Irish mortgage holders are still paying more interest on their home loan repayments than their eurozone counterparts, new Central Bank data shows.
Latest Central Bank figures, published yesterday, show that the average interest rate on all new floating rate loan agreements for house purchase — which includes mortgage renegotiations — stood at 3.11% in July, the most recent monthly data available.
While marginally down —by 23 basis points — on a year-on-year basis, the average Irish rate is still well above the average for the wider eurozone, which stood at 1.82% in July.
The value of renegotiated homeloans totalled €410m in July, with the average interest rate amounting to 2.94%.
Excluding renegotiations, the value of new mortgage agreements in July amounted to €453m, bringing total new mortgage agreements in the past 12 months to €4.5bn. The weighted average interest rate on these fell by 28 basis points, year-on-year, to 3.49%.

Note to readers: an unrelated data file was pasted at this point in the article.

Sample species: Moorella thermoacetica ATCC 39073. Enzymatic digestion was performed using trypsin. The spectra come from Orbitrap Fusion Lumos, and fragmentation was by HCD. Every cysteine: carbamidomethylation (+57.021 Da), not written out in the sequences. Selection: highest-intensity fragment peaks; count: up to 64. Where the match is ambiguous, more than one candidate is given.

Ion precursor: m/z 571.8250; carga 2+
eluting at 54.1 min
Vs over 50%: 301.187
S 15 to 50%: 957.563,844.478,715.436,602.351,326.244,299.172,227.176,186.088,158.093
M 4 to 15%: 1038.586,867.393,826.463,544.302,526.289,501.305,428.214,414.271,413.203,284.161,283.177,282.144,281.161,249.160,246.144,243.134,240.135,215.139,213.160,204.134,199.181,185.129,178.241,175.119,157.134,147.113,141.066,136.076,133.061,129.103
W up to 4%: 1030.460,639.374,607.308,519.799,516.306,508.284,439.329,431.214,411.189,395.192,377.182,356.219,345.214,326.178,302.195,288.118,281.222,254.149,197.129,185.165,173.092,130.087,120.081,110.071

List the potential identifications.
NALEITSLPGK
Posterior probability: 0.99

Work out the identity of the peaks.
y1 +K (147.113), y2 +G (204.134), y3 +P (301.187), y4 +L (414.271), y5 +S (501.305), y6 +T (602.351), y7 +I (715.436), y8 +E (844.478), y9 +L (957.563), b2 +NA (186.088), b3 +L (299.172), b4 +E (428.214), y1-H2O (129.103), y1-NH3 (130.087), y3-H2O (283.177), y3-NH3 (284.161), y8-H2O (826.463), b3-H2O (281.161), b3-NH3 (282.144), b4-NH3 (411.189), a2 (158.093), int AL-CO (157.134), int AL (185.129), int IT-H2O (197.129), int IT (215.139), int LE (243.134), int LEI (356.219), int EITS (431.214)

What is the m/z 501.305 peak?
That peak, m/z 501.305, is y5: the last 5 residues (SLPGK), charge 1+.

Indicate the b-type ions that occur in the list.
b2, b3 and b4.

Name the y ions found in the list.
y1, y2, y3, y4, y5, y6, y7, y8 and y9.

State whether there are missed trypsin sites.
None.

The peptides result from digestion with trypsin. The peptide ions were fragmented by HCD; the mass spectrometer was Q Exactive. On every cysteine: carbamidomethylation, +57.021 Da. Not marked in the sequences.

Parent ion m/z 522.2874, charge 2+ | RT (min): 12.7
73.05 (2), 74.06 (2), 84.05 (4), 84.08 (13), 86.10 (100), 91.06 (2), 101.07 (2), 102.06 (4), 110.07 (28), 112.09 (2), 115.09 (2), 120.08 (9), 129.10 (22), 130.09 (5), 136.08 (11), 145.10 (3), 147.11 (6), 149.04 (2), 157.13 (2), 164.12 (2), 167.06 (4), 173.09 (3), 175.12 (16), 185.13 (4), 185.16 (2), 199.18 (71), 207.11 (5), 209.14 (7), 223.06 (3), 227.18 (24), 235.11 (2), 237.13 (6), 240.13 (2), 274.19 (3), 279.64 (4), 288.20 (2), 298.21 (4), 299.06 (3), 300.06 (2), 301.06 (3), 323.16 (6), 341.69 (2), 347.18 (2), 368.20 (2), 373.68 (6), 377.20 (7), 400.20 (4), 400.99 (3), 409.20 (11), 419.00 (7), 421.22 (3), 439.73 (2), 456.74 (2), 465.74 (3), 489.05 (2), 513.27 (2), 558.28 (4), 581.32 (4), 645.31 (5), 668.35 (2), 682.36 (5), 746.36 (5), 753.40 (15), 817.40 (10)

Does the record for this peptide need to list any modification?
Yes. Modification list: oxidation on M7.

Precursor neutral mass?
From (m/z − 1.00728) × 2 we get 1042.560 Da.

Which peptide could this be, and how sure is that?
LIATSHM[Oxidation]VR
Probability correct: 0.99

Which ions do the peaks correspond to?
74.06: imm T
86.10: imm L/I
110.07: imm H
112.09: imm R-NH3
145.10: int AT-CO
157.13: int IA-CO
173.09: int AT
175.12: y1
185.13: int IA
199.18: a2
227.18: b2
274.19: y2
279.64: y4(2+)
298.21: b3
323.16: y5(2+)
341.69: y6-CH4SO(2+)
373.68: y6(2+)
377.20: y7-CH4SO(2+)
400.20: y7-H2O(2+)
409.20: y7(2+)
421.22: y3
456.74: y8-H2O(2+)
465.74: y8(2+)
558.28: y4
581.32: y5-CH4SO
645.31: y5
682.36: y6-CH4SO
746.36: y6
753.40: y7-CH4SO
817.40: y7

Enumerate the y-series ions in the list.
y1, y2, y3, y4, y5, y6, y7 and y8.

The data also showed that variable rate mortgages accounted for around two-thirds of all new mortgage agreements in the past year; significantly above the equivalent eurozone share.
Meanwhile, Central Bank governor Philip Lane was yesterday quoted as saying that while the market response to the Brexit vote has been “relatively limited”, the longer-term impact will “play out gradually over time”.
He said the limited early reaction does not mean the long-term effect on Irish exports will not be notable.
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